MidEast

Two PLO Factions Say They Will Not Join New Palestinian Government

The makeup of any future Palestinian government remains uncertain, as two factions of the PLO said they would not be part of a governing coalition that “solidifies divisions” among the Palestinians, The Jerusalem Post reported Wednesday.

Palestinian Authority President Mahmoud Abbas has accepted the resignation of Prime Minister Rami Hamdallah that was submitted earlier this week and is seeking to form a new government made up of representatives from factions of the PLO and independent political figures.

However, spokesmen for both the Popular Front for the Liberation of Palestine (PFLP) and the Democratic Front for the Liberation of Palestine (DFLP) said that the two factions would not participate in any government formed unilaterally by Abbas. Both the PFLP and DFLP reject the Oslo Accords, the basis for peace between Israel and the Palestinians.

Miriam Abu Dakka, described as a senior PFLP official, said that it was the entire PLO, not just Fatah — the largest faction — that is authorized to determine any future Palestinian governments.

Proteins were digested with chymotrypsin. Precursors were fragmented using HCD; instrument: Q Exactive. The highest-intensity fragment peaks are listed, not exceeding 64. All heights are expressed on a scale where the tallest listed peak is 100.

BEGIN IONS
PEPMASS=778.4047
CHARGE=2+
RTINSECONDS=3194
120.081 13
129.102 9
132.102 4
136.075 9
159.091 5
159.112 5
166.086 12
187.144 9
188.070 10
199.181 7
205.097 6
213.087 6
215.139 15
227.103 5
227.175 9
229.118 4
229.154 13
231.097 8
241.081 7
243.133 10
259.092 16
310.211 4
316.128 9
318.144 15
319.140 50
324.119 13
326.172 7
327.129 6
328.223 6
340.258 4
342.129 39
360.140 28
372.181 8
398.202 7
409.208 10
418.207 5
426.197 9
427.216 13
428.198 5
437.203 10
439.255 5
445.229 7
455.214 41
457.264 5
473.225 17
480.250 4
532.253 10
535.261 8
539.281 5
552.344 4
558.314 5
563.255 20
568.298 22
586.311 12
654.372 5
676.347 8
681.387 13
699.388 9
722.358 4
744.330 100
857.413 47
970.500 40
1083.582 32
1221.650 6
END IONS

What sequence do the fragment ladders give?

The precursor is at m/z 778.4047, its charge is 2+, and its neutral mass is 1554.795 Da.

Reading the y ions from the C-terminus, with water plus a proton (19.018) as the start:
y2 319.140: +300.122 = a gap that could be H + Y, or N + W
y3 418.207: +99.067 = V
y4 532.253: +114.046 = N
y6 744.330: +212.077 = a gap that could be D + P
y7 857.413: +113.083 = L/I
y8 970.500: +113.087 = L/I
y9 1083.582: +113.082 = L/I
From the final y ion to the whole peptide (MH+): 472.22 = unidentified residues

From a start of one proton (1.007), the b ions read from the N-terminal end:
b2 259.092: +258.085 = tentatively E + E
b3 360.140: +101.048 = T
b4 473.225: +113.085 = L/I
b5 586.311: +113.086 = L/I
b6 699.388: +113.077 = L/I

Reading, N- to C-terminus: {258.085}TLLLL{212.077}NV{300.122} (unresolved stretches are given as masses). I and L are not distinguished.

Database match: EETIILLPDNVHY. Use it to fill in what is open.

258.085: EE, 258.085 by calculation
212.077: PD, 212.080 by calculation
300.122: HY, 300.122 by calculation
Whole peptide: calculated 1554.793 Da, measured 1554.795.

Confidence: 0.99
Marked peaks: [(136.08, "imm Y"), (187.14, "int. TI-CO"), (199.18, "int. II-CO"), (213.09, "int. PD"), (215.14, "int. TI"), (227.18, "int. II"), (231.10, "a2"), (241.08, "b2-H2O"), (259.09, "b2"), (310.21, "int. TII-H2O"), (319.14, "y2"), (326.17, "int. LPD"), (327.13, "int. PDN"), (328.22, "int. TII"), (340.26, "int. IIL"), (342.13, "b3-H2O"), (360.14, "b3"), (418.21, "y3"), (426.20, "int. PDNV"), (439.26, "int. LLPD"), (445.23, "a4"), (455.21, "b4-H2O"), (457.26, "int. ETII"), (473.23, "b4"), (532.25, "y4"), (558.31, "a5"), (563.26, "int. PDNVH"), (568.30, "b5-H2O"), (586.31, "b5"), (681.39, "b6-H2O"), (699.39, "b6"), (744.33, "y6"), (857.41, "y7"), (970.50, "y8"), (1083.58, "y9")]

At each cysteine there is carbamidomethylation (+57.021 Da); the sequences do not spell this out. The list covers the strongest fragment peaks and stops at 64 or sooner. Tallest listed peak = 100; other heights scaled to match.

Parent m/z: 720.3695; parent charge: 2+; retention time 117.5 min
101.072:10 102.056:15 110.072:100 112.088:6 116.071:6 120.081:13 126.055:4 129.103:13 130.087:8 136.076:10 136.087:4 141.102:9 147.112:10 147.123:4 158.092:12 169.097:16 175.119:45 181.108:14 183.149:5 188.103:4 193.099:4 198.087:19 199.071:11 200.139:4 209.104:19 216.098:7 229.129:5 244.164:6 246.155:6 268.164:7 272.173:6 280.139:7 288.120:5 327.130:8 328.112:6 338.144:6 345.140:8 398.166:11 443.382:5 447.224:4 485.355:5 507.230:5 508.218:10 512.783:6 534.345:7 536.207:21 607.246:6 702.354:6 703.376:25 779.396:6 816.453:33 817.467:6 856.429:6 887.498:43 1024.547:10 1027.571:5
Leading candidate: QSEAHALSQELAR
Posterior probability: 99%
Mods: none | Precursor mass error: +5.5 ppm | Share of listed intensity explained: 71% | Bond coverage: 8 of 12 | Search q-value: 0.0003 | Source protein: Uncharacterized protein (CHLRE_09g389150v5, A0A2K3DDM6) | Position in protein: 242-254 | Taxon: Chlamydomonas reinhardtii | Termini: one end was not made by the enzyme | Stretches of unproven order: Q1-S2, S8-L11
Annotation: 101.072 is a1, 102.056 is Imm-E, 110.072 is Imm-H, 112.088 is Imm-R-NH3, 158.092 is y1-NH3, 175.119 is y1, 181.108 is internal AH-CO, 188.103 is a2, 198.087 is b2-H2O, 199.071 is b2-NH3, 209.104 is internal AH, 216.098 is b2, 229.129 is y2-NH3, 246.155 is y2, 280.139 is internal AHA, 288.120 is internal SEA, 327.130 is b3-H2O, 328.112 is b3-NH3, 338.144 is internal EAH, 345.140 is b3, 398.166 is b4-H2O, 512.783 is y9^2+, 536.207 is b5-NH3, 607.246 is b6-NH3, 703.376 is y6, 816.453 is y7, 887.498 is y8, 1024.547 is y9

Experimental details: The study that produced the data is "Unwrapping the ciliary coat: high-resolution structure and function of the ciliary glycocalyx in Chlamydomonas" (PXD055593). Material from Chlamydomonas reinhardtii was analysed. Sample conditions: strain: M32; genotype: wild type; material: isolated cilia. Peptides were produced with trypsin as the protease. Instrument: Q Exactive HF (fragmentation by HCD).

“Fatah is one of the factions of the PLO, and as such it is not entitled to take a decision alone,” Abu Dakkah said. “The PFLP will not participate in a government that solidifies the division. Our goal is to end the division and thwart the deal of the century.”

“Why form a factional and partial government now?” DFLP official Ramzi Rabah asked. “We want a national unity government that would end divisions among our people.”

Palestinian political analysts characterize the resignation of Hamdallah and Abbas’s quest to form a new government as part of a ploy for Fatah to have a greater role in the PA. Even though Fatah is the largest political party, many in the faction do not believe that they have been well-represented in the Hamdallah government.

“Fatah wants to be in control of the government,” one Ramallah-based analyst told the Post. “Many Fatah leaders feel that the Hamdallah government has marginalized them.”

By pushing for a new government, those in Fatah may be looking to sideline Hamdallah. The prime minister, who will remain in power until a new government is in place, is affiliated with Fatah but holds no official position with the group. Leaving his role as prime minister could hurt Hamdallah’s standing as a possible successor to the 83-year-old Abbas.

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